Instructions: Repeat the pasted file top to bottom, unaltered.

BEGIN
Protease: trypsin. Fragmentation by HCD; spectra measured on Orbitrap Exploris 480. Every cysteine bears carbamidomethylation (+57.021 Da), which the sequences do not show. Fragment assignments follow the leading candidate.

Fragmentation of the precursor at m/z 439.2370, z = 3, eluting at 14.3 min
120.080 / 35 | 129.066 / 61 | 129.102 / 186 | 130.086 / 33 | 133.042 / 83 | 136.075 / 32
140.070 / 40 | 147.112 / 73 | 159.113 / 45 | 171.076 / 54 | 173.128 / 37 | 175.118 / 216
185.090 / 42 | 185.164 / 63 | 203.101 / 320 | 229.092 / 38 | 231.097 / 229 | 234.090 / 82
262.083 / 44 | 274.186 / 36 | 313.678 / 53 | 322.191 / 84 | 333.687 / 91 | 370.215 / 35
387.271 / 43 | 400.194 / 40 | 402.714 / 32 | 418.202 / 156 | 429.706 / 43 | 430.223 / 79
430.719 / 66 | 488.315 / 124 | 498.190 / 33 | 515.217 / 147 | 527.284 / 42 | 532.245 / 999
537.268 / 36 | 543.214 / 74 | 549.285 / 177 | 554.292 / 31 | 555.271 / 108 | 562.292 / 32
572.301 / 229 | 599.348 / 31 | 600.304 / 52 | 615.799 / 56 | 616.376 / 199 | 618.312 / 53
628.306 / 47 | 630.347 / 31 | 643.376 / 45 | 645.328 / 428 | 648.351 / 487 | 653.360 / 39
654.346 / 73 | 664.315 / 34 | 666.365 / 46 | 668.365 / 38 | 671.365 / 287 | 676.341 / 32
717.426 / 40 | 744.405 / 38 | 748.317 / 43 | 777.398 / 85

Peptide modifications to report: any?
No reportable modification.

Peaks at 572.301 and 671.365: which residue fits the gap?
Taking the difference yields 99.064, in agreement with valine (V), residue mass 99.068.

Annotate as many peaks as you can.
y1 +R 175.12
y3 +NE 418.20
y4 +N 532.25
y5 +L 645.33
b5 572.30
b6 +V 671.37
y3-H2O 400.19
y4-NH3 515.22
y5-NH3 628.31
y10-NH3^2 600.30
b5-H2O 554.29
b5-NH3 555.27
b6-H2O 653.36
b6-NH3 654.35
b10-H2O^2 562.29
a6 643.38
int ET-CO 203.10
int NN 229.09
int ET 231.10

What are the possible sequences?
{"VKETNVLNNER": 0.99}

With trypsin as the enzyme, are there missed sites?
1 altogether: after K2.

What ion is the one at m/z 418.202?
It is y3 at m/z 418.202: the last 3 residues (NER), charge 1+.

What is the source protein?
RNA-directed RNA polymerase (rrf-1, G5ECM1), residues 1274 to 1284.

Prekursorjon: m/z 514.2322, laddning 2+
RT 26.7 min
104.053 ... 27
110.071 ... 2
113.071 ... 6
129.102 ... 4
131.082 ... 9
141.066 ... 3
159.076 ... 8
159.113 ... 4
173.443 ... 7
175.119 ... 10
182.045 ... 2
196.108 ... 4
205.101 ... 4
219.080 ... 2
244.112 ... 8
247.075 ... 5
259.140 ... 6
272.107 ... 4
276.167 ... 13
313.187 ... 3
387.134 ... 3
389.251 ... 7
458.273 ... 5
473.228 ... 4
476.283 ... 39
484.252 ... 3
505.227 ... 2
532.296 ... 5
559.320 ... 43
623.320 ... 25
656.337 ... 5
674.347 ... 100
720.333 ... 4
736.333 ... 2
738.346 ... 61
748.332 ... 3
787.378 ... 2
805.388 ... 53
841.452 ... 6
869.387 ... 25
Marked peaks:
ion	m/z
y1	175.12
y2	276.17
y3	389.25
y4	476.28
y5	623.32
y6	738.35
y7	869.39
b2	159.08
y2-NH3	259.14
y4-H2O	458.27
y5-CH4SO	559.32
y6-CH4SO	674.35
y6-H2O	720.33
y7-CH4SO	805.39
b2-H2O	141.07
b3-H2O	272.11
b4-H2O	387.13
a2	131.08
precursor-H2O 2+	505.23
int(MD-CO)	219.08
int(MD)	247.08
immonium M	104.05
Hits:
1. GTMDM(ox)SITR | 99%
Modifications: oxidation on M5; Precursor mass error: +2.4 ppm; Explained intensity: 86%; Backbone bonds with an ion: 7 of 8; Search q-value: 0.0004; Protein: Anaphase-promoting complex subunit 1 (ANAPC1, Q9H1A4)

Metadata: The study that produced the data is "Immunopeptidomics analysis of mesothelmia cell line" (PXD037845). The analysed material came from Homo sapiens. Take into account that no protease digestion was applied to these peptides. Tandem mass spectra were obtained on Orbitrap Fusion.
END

Protease: trypsin. Fragmentation by HCD; spectra measured on Orbitrap Exploris 480. Every cysteine bears carbamidomethylation (+57.021 Da), which the sequences do not show. Fragment assignments follow the leading candidate.

Fragmentation of the precursor at m/z 439.2370, z = 3, eluting at 14.3 min
120.080 / 35 | 129.066 / 61 | 129.102 / 186 | 130.086 / 33 | 133.042 / 83 | 136.075 / 32
140.070 / 40 | 147.112 / 73 | 159.113 / 45 | 171.076 / 54 | 173.128 / 37 | 175.118 / 216
185.090 / 42 | 185.164 / 63 | 203.101 / 320 | 229.092 / 38 | 231.097 / 229 | 234.090 / 82
262.083 / 44 | 274.186 / 36 | 313.678 / 53 | 322.191 / 84 | 333.687 / 91 | 370.215 / 35
387.271 / 43 | 400.194 / 40 | 402.714 / 32 | 418.202 / 156 | 429.706 / 43 | 430.223 / 79
430.719 / 66 | 488.315 / 124 | 498.190 / 33 | 515.217 / 147 | 527.284 / 42 | 532.245 / 999
537.268 / 36 | 543.214 / 74 | 549.285 / 177 | 554.292 / 31 | 555.271 / 108 | 562.292 / 32
572.301 / 229 | 599.348 / 31 | 600.304 / 52 | 615.799 / 56 | 616.376 / 199 | 618.312 / 53
628.306 / 47 | 630.347 / 31 | 643.376 / 45 | 645.328 / 428 | 648.351 / 487 | 653.360 / 39
654.346 / 73 | 664.315 / 34 | 666.365 / 46 | 668.365 / 38 | 671.365 / 287 | 676.341 / 32
717.426 / 40 | 744.405 / 38 | 748.317 / 43 | 777.398 / 85

Peptide modifications to report: any?
No reportable modification.

Peaks at 572.301 and 671.365: which residue fits the gap?
Taking the difference yields 99.064, in agreement with valine (V), residue mass 99.068.

Annotate as many peaks as you can.
y1 +R 175.12
y3 +NE 418.20
y4 +N 532.25
y5 +L 645.33
b5 572.30
b6 +V 671.37
y3-H2O 400.19
y4-NH3 515.22
y5-NH3 628.31
y10-NH3^2 600.30
b5-H2O 554.29
b5-NH3 555.27
b6-H2O 653.36
b6-NH3 654.35
b10-H2O^2 562.29
a6 643.38
int ET-CO 203.10
int NN 229.09
int ET 231.10

What are the possible sequences?
{"VKETNVLNNER": 0.99}

With trypsin as the enzyme, are there missed sites?
1 altogether: after K2.

What ion is the one at m/z 418.202?
It is y3 at m/z 418.202: the last 3 residues (NER), charge 1+.

What is the source protein?
RNA-directed RNA polymerase (rrf-1, G5ECM1), residues 1274 to 1284.

Prekursorjon: m/z 514.2322, laddning 2+
RT 26.7 min
104.053 ... 27
110.071 ... 2
113.071 ... 6
129.102 ... 4
131.082 ... 9
141.066 ... 3
159.076 ... 8
159.113 ... 4
173.443 ... 7
175.119 ... 10
182.045 ... 2
196.108 ... 4
205.101 ... 4
219.080 ... 2
244.112 ... 8
247.075 ... 5
259.140 ... 6
272.107 ... 4
276.167 ... 13
313.187 ... 3
387.134 ... 3
389.251 ... 7
458.273 ... 5
473.228 ... 4
476.283 ... 39
484.252 ... 3
505.227 ... 2
532.296 ... 5
559.320 ... 43
623.320 ... 25
656.337 ... 5
674.347 ... 100
720.333 ... 4
736.333 ... 2
738.346 ... 61
748.332 ... 3
787.378 ... 2
805.388 ... 53
841.452 ... 6
869.387 ... 25
Marked peaks:
ion	m/z
y1	175.12
y2	276.17
y3	389.25
y4	476.28
y5	623.32
y6	738.35
y7	869.39
b2	159.08
y2-NH3	259.14
y4-H2O	458.27
y5-CH4SO	559.32
y6-CH4SO	674.35
y6-H2O	720.33
y7-CH4SO	805.39
b2-H2O	141.07
b3-H2O	272.11
b4-H2O	387.13
a2	131.08
precursor-H2O 2+	505.23
int(MD-CO)	219.08
int(MD)	247.08
immonium M	104.05
Hits:
1. GTMDM(ox)SITR | 99%
Modifications: oxidation on M5; Precursor mass error: +2.4 ppm; Explained intensity: 86%; Backbone bonds with an ion: 7 of 8; Search q-value: 0.0004; Protein: Anaphase-promoting complex subunit 1 (ANAPC1, Q9H1A4)

Metadata: The study that produced the data is "Immunopeptidomics analysis of mesothelmia cell line" (PXD037845). The analysed material came from Homo sapiens. Take into account that no protease digestion was applied to these peptides. Tandem mass spectra were obtained on Orbitrap Fusion.